Representative photo. Photograph:( Others )
There is an outbreak of a rare and deadly disease in Kerala called Nipah virus (NiV) which has taken lives of 10 people in the last two weeks. There is no specific treatment for the ‘rare and deadly’ virus and its reported outbreak has resulted in a panic situation in the city.
What is Nipah virus?
Nipah virus (NiV) infection originally emerged in Malaysia and Singapore in 1998 and 1999 which causes diseases in both humans and animals. The natural host of the virus is fruit bats of the Pteropodidae Family, Pteropus genus. It is also closely related to Hendra virus.
It first appeared in domestic pigs and has been found among several species of domestic animals including dogs, cats, goats, horses, and sheep.
In Bangladesh in 2004, humans became infected with NiV as a result of consuming date palm sap that had been contaminated by infected fruit bats, the WHO says on its website. Human-to-human transmission has also been documented, WHO informed.
How is Nipah virus transmitted?
WHO says that the virus spreads through fruit bats or 'flying boxes'of the genus Pteropus, who are natural reservoir hosts of the Nipah and Hendra viruses. The virus is present in bat urine and potentially, bat faeces, saliva, and birthing fluids.
In Malaysia and Singapore, human were affected with the virus when they came in contact with the excretions or secretions of infected pigs. Reports from outbreaks in Bangladesh suggest transmission from bats in the process of drinking raw palm sap contaminated with bat excrement or climbing trees coated in the same.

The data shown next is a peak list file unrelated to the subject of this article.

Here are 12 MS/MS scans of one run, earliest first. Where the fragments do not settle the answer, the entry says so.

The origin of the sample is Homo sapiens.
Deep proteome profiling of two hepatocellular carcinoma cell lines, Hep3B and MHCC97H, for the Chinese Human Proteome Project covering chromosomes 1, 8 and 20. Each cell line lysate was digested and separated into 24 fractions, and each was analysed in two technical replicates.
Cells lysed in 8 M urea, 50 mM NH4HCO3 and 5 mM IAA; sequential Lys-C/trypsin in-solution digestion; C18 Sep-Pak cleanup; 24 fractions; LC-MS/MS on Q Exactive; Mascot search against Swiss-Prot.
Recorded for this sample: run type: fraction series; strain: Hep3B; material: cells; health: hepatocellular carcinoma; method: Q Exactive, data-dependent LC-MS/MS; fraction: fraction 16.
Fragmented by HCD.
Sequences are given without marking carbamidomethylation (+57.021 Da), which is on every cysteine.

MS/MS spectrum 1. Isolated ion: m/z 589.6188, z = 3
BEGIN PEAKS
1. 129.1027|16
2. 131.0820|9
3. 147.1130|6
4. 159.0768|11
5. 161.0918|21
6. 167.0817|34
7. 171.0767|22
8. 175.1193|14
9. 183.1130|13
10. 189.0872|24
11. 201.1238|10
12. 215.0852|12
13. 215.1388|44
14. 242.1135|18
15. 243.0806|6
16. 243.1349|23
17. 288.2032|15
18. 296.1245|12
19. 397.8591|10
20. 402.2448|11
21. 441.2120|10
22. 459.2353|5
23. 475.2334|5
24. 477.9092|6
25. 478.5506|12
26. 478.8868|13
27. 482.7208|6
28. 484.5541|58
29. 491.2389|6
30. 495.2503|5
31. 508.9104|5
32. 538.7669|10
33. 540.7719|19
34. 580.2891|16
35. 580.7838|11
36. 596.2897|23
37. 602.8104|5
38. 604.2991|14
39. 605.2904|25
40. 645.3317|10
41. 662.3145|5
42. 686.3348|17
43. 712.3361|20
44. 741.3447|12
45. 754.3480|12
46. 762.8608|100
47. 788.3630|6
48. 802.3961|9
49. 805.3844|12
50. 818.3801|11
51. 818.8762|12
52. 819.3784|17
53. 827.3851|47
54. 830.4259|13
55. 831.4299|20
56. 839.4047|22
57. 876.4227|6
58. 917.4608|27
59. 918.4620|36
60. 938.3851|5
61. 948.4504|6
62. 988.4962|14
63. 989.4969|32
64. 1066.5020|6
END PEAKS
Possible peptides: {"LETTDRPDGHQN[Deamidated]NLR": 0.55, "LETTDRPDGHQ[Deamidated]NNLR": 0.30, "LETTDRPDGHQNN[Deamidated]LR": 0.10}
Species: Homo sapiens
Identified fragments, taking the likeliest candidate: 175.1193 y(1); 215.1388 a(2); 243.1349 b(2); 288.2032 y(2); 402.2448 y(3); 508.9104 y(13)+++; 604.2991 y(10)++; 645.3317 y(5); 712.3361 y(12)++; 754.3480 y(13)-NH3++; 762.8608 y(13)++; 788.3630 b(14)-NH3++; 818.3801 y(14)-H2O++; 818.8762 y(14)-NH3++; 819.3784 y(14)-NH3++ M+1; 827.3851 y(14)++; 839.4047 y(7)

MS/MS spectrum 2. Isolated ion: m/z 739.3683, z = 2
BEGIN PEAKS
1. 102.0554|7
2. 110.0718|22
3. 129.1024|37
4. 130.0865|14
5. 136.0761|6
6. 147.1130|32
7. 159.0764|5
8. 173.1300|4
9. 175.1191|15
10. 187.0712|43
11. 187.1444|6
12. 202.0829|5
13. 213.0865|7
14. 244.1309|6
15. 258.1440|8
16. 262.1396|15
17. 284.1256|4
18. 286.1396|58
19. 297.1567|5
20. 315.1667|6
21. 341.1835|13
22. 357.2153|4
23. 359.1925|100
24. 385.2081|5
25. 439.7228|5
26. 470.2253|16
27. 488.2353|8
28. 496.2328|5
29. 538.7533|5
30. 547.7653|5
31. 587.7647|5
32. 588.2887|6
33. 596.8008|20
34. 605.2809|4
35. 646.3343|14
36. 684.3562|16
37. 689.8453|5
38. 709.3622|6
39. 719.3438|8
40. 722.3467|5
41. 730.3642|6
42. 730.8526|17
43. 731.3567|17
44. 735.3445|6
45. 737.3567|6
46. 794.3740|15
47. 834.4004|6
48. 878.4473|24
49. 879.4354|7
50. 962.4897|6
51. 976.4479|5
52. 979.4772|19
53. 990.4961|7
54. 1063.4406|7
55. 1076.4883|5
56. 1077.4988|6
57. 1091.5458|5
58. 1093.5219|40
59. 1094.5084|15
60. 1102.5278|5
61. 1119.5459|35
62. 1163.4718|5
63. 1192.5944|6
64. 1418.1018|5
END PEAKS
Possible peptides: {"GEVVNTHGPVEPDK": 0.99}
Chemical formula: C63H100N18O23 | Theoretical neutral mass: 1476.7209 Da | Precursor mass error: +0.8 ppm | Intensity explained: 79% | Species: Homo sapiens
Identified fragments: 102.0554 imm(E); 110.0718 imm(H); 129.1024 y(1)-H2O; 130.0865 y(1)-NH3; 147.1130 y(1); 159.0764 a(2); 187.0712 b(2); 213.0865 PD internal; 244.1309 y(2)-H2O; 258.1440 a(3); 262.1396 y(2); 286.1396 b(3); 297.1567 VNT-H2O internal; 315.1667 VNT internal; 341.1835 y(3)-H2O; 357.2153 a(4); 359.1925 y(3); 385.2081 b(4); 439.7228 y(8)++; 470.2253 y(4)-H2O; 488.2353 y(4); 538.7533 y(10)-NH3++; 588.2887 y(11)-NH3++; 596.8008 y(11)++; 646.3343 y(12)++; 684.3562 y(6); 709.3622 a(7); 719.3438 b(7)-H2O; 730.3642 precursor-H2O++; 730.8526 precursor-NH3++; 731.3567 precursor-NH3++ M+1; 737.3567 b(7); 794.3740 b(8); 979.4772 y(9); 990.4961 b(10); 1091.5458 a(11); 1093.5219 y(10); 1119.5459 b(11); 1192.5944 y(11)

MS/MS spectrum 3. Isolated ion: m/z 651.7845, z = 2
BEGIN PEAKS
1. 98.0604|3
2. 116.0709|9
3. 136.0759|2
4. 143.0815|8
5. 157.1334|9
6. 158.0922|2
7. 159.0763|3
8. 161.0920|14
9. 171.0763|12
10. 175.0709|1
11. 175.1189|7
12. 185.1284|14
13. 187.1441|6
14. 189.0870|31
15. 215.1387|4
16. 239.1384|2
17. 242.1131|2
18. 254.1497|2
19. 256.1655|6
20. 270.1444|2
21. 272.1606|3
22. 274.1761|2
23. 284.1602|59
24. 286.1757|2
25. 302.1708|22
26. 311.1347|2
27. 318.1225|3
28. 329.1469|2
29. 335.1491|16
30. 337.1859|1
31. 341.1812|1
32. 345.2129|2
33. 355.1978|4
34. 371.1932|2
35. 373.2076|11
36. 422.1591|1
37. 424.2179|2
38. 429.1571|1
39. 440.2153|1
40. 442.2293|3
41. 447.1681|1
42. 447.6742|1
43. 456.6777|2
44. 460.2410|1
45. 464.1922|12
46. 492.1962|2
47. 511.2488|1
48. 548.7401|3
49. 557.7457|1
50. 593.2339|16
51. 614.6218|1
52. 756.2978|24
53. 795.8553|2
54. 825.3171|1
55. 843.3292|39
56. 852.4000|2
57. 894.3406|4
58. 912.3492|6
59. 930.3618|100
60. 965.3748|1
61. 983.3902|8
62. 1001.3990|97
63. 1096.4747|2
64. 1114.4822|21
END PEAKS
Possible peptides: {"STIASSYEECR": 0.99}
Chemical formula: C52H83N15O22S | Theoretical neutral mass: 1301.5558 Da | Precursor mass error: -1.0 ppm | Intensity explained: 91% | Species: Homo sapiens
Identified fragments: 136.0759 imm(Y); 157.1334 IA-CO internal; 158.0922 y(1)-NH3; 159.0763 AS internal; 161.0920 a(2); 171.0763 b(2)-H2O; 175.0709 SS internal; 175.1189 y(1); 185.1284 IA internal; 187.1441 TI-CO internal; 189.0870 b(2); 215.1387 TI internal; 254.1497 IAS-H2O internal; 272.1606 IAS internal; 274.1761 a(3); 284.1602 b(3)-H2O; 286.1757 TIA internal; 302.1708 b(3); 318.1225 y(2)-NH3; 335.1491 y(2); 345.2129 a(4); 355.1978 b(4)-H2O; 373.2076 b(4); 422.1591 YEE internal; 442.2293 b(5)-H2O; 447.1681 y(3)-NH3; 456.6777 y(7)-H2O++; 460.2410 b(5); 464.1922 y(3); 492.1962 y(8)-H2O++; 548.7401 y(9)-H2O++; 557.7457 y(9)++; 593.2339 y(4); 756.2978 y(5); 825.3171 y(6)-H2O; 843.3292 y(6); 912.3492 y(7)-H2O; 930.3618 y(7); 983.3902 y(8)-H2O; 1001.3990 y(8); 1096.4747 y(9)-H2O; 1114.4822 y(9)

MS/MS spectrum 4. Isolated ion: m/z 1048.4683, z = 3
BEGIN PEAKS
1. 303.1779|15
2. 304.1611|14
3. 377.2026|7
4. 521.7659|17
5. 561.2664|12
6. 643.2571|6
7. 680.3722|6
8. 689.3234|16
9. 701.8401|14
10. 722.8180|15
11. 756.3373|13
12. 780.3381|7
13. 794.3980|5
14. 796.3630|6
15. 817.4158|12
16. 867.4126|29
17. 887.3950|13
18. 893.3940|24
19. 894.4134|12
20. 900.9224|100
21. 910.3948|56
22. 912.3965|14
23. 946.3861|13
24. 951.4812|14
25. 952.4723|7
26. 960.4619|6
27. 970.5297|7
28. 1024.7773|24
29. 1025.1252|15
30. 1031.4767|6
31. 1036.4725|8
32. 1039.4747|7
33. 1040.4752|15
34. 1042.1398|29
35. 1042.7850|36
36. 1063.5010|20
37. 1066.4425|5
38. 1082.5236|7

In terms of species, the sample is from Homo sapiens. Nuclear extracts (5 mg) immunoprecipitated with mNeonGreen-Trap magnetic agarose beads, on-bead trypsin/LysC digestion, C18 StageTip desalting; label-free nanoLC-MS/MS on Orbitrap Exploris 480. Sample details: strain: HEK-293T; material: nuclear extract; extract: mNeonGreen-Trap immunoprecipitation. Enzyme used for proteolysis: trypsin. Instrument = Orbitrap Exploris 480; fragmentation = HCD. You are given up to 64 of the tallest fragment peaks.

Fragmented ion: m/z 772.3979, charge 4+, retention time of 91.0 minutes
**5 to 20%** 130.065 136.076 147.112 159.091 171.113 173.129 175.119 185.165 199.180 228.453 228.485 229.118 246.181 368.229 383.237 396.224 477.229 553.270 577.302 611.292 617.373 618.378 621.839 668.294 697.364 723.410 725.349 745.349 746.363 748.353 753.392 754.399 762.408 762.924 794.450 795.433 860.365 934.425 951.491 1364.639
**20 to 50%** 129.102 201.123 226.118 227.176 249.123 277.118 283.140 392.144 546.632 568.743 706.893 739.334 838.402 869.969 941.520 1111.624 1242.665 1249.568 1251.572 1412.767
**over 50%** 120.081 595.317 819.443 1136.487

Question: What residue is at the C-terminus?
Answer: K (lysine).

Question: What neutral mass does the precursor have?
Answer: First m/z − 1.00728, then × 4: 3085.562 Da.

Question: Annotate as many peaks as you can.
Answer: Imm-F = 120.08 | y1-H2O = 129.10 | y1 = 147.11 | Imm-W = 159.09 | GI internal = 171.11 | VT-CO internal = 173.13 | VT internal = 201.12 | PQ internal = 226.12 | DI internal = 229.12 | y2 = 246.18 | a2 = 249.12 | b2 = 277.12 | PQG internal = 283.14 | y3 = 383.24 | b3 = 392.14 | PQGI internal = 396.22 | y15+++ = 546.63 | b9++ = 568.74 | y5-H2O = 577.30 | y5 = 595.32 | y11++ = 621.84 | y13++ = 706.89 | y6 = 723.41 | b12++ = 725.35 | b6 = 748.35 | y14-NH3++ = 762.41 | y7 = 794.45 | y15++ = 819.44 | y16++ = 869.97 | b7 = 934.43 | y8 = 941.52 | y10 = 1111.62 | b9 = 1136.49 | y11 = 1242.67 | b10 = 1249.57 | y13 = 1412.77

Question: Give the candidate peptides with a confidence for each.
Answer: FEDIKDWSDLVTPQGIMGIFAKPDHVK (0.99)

Symptoms of Nipah virus
NiV infection in humans has a range of clinical presentations, from asymptomatic infection to acute respiratory syndrome and encephalitic syndrome marked by fever, headache, drowsiness, disorientation, mental confusion, coma, and potentially death.
Treatment for Nipah virus
While there is no vaccine for either humans or animals, the primary care that humans can undergo is intensive supportive care, the WHO says.
Although, a vaccine is being created. A recombinant sub-unit vaccine formulation protects against lethal Nipah virus challenge in cats. ALVAC Canarypox vectored Nipah F and G vaccine appears to be a promising vaccine for swine and has potential as a vaccine for humans, WHO adds.